On Wednesday Ukrainian President Volodymyr Zelensky made an impassioned plea to Congress and America to continue providing support in general—and military aid in particular—for his country’s defense against Russia’s invasion. Congress and the administration look ready to answer that plea to the tune of $45 billion in the latest omnibus bill.
Skeptics are quick to say that’s money America’s heavily indebted federal government can’t afford to spend. In fact, it’s money the US can’t afford not to spend. America has a clear national interest in preventing a Russian victory in Ukraine, but keeping the young democracy armed also ensures that the American defense industrial base keeps our own military armed and ready.
The war in Ukraine has been a crucial stress test for our defense industrial base, which has been in the doldrums since the end of the Cold War. The war on terror made few demands on that base’s ability to manufacture conventional arms like tanks, artillery, and missiles. Enthusiasts (including myself) stressed the importance of investing in next-generation systems as the key to victory in future wars. That meant billions for new technologies like autonomous systems or drones, directed-energy weapons, hypersonics, and artificial intelligence.
Now the threat of a major conventional conflict with China over Taiwan—or a wider war between Russia and NATO—looms large. A revived defense manufacturing base supporting Ukraine will be critical for our own ability to defer antagonists and protect our interests elsewhere.
Something like this happened just before World War II, when the US committed itself to supporting Great Britain against Nazi Germany with Lend-Lease and other programs. Allowing American firms to build planes, tanks, machine guns, and ships to keep Britain fighting created a productive defense industry almost from scratch, one that was ready to arm our military when Pearl Harbor came and we found ourselves in a two-front global war.
In Ukraine’s case, the scale of the support is beyond anything that our defense industry has had to face in decades. America has committed more than 104 million rounds of small-arms ammunition, at least 1 million rounds of 155-millimeter artillery shells, 8,500 Javelin anti-armor missiles, 46,000 other anti-tank weapons, more than 1,600 Stinger anti-aircraft missiles, and 1,200 Humvees, according to the Pentagon’s own count.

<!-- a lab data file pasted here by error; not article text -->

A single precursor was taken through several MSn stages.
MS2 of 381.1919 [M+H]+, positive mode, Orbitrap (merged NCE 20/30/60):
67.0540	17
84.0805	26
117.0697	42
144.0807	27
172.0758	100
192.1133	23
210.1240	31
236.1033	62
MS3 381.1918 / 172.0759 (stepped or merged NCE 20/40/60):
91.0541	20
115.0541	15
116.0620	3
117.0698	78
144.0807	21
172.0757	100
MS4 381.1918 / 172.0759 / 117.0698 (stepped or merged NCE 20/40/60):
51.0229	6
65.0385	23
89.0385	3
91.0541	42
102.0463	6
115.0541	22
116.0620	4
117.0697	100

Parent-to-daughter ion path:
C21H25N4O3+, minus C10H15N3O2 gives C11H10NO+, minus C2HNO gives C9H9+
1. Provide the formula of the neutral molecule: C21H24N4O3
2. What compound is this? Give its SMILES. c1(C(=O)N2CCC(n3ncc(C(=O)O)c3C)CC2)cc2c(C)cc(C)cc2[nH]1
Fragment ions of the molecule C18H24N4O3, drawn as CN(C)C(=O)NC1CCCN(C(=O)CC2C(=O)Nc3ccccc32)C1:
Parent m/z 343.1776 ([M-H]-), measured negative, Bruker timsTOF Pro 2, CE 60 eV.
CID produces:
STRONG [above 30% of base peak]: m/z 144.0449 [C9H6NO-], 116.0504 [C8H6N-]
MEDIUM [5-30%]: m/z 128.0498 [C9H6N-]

These are also the weapons that will be critical for our own defense in conventional conflicts.
A good example is the FIM-92 Stinger, the portable, shoulder-fired anti-aircraft missile that we’ve been sending to Ukraine, where Ukrainians have effectively downed Russian drones and helicopters.
Prior to Putin’s invasion, the Pentagon hadn’t planned to replenish its own stockpile of Stingers until the 2030s. Now, the weapon’s maker, Raytheon, is struggling to get the parts and workers it needs to satisfy surging demand. Raytheon’s chief executive told the New York Times, “we went through six years of Stingers in 10 months. It will take us multiple years to restock and replenish.” This means the Pentagon and Raytheon have to tackle the tough supply chain and logistics problems now, instead of when America has a full-blown conflict to deal with.
Raytheon also produces the Javelin missile jointly with Lockheed Martin. Usually the defense giants make 2,100 Javelins a year, but that’s only 25 percent of what the Ukrainians have used since war broke out in February. In September the Pentagon gave the companies a $311 million contract to ramp up production and fill their empty shelves.
It’s the same story down the munitions line—from guided multiple launch rocket systems and Hellfire missiles to ammunition plants in places like Scranton, Pennsylvania, and Kingsport, Tennessee, which are getting $678 million in preauthorization funds to ramp up production. BAE Systems was about to shut down its production line for M777 howitzers until the Pentagon called.
All in all the Pentagon has awarded $6 billion to military contractors to resupply these and other items sent to Ukraine—for the Ukrainians, of course, but eventually also for us.
All this reflects the realization that the government has to rebuild our industrial capacity for our military and create a defense production system more like the one we enjoyed in World War II and the Cold War, one that can either surge or stockpile things like munitions beyond immediate needs.
That’s why Congress moved this year to give the Defense Department more authority to make multi-year spending commitments for certain weapons systems and shipbuilding operations, and it’s why it created a new blue-ribbon commission to look over the entire system by which the Pentagon allocates the money Congress gives to support its services and operations and to recommend reforms.
The key is to absorb the lesson we learned in World War II: By arming allies to fight the wars we don’t have to, we also increase our own readiness to fight wars that inevitably come our way.